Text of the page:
Results in Brief
California should do more to address homelessness. Currently, California has more people experiencing homelessness (the homeless population) than any other state in the nation, and it does a poor job of sheltering this vulnerable population. According to the U.S. Department of Housing and Urban Development’s (HUD) 2017 annual homelessness report to Congress (2017 homeless report), in January 2017 California had about 134,000 homeless individuals, which represented about 24 percent of the total homeless population in the nation.1 California also has the highest rate of unsheltered homeless: more than two‑thirds of California’s homeless are living in vehicles, abandoned buildings, parks, or on the street. Furthermore, 82 percent of California’s unaccompanied homeless youth are unsheltered; in contrast, 38 percent of unaccompanied homeless youth in the rest of the nation are unsheltered.2
The lack of shelter for California’s homeless population can be expensive for communities and can have severe consequences for homeless people. Homelessness and lack of shelter for the homeless population can affect the surrounding communities financially and physically. For example, according to the administrative officer for the city of Los Angeles in a 2015 report, at least 15 agencies regularly engaged with the homeless population, with some departments incurring large costs. Additionally, the unsheltered homeless population has an increased risk of exposure to communicable diseases. For example, the homeless populations in four California counties were affected by the largest person‑to‑person hepatitis A outbreak in the United States since a vaccine for it became available in 1996. In contrast to California, the New York City and Boston Continuum of Care (CoC) areas shelter more than 95 percent of their homeless populations. Two reasons may explain why California’s unsheltered homeless population exceeds that of other entities .First, other entities have a single entity charged specifically with addressing homelessness. Furthermore, other entities invest significantly in administering and funding homeless services.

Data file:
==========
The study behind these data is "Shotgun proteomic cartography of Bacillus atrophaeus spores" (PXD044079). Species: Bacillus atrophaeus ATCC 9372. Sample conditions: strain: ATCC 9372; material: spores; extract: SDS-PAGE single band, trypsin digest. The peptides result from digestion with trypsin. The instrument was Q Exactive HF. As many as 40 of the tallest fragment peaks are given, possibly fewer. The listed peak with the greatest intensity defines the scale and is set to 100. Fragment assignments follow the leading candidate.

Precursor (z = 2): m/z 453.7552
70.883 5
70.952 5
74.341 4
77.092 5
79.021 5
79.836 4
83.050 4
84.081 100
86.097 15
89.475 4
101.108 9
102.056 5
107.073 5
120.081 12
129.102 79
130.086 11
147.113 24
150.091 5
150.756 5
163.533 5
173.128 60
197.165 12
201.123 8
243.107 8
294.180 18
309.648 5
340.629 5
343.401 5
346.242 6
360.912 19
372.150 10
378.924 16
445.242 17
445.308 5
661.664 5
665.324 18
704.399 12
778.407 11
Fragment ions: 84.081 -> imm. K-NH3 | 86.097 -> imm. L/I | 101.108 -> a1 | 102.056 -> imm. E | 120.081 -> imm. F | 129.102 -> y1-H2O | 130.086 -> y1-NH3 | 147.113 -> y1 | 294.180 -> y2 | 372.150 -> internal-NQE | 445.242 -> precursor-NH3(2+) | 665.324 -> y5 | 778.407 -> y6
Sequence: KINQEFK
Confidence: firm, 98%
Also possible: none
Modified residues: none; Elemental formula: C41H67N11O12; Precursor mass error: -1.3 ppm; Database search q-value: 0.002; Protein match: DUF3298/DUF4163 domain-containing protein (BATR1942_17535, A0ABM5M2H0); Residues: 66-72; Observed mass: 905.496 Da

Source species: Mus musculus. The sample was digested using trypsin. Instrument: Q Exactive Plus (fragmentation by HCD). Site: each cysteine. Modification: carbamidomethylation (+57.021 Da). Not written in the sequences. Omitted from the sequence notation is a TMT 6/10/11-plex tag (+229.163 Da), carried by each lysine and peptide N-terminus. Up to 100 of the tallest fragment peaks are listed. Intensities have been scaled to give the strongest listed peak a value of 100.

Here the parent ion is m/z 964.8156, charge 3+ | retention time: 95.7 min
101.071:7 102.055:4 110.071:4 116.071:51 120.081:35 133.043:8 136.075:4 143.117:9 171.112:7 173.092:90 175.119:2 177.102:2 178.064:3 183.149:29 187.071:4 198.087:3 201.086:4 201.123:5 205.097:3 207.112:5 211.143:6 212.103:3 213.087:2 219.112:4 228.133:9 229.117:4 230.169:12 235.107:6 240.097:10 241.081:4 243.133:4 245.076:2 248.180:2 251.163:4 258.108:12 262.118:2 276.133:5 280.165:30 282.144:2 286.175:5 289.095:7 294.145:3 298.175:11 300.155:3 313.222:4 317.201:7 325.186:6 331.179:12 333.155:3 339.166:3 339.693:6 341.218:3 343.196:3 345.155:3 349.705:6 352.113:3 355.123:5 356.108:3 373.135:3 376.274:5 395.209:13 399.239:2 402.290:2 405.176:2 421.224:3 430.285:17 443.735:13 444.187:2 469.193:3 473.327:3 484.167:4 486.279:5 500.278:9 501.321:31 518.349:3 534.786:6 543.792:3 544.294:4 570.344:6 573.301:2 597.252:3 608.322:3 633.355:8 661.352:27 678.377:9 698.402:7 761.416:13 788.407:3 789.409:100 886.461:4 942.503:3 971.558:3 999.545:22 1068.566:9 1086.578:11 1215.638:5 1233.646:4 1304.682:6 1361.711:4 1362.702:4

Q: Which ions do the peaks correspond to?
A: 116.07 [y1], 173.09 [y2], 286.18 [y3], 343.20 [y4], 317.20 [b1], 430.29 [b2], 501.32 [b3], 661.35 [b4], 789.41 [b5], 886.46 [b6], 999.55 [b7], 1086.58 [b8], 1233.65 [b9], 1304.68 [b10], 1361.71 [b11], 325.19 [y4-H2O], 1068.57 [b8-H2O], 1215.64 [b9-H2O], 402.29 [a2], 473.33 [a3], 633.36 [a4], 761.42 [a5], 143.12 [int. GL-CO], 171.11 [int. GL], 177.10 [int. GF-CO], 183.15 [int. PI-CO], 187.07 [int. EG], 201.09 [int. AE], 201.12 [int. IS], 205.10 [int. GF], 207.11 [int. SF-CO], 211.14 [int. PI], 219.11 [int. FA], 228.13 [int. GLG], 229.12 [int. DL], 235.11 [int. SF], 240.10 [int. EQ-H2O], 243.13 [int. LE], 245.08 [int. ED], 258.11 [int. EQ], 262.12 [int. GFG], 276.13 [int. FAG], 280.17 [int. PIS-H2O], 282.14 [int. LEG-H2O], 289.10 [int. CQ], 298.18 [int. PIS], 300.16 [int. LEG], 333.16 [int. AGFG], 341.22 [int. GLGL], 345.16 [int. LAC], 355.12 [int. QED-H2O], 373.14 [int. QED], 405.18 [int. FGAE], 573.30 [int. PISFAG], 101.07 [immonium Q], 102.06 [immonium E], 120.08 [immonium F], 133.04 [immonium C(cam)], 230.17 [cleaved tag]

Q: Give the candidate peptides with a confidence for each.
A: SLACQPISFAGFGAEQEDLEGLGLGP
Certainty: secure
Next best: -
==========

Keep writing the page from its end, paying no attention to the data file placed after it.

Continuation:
California’s relative position regarding its homeless population points to the need for a single entity to oversee an effective and efficient system to address homelessness. However, until recently, California lacked such an entity and had no single mechanism by which to coordinate the multitude of homeless programs that the State funds. In 2016 state law created the Homeless Coordinating and Financing Council (state homeless council). The state homeless council’s goals include aligning existing state homeless service programs to ensure that they quickly and successfully connect individuals and families experiencing homelessness to permanent housing without preconditions or barriers to entry, such as sobriety. Another goal of the state homeless council is to create partnerships among state agencies and departments, local government agencies, and participants in HUD’s CoC program to arrive at specific strategies to end homelessness. Although creating the state homeless council is a first step toward addressing California’s homelessness at a statewide level, it could face critical challenges to quickly establishing a coordinated response to homelessness and meeting its statutory goals because it has no permanent staff and no funding for such staff. Even though state law dictates that any structures the state homeless council establishes to assist in its efforts must work “within existing funding” and that the Department of Housing and Community Development must provide staff assistance, it will be difficult for the state homeless council to develop and implement a statewide plan to address homelessness without its own permanent staff resources.